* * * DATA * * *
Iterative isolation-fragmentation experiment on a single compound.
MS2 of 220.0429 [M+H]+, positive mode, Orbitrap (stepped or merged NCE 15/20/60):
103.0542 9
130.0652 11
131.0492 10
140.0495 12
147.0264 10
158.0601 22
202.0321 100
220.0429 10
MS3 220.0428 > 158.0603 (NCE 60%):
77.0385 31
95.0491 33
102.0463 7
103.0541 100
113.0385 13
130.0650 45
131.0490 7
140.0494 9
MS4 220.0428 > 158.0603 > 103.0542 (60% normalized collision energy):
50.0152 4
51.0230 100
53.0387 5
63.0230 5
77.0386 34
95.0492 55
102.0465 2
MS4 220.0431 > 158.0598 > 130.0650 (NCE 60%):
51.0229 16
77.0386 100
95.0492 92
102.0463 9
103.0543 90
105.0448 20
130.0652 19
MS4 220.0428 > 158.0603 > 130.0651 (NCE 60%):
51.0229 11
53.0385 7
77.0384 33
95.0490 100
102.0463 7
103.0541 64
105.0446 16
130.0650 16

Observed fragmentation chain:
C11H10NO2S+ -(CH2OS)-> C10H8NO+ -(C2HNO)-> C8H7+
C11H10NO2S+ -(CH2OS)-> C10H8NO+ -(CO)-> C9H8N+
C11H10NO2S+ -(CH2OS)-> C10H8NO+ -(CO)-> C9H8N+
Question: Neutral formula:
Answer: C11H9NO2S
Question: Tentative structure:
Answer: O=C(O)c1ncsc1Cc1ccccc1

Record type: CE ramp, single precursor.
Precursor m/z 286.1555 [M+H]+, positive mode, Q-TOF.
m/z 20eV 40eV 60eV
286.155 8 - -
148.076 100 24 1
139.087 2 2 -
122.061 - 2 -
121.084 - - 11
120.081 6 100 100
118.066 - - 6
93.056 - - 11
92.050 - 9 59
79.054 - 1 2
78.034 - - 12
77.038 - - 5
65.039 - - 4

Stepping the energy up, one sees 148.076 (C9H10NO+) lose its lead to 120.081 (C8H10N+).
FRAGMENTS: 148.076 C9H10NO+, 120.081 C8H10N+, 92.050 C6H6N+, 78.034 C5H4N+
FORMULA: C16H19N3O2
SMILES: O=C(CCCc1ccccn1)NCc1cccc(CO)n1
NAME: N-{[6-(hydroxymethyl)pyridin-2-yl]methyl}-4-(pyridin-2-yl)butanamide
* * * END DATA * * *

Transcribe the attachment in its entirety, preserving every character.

Iterative isolation-fragmentation experiment on a single compound.
MS2 of 220.0429 [M+H]+, positive mode, Orbitrap (stepped or merged NCE 15/20/60):
103.0542 9
130.0652 11
131.0492 10
140.0495 12
147.0264 10
158.0601 22
202.0321 100
220.0429 10
MS3 220.0428 > 158.0603 (NCE 60%):
77.0385 31
95.0491 33
102.0463 7
103.0541 100
113.0385 13
130.0650 45
131.0490 7
140.0494 9
MS4 220.0428 > 158.0603 > 103.0542 (60% normalized collision energy):
50.0152 4
51.0230 100
53.0387 5
63.0230 5
77.0386 34
95.0492 55
102.0465 2
MS4 220.0431 > 158.0598 > 130.0650 (NCE 60%):
51.0229 16
77.0386 100
95.0492 92
102.0463 9
103.0543 90
105.0448 20
130.0652 19
MS4 220.0428 > 158.0603 > 130.0651 (NCE 60%):
51.0229 11
53.0385 7
77.0384 33
95.0490 100
102.0463 7
103.0541 64
105.0446 16
130.0650 16

Observed fragmentation chain:
C11H10NO2S+ -(CH2OS)-> C10H8NO+ -(C2HNO)-> C8H7+
C11H10NO2S+ -(CH2OS)-> C10H8NO+ -(CO)-> C9H8N+
C11H10NO2S+ -(CH2OS)-> C10H8NO+ -(CO)-> C9H8N+
Question: Neutral formula:
Answer: C11H9NO2S
Question: Tentative structure:
Answer: O=C(O)c1ncsc1Cc1ccccc1

Record type: CE ramp, single precursor.
Precursor m/z 286.1555 [M+H]+, positive mode, Q-TOF.
m/z 20eV 40eV 60eV
286.155 8 - -
148.076 100 24 1
139.087 2 2 -
122.061 - 2 -
121.084 - - 11
120.081 6 100 100
118.066 - - 6
93.056 - - 11
92.050 - 9 59
79.054 - 1 2
78.034 - - 12
77.038 - - 5
65.039 - - 4

Stepping the energy up, one sees 148.076 (C9H10NO+) lose its lead to 120.081 (C8H10N+).
FRAGMENTS: 148.076 C9H10NO+, 120.081 C8H10N+, 92.050 C6H6N+, 78.034 C5H4N+
FORMULA: C16H19N3O2
SMILES: O=C(CCCc1ccccn1)NCc1cccc(CO)n1
NAME: N-{[6-(hydroxymethyl)pyridin-2-yl]methyl}-4-(pyridin-2-yl)butanamide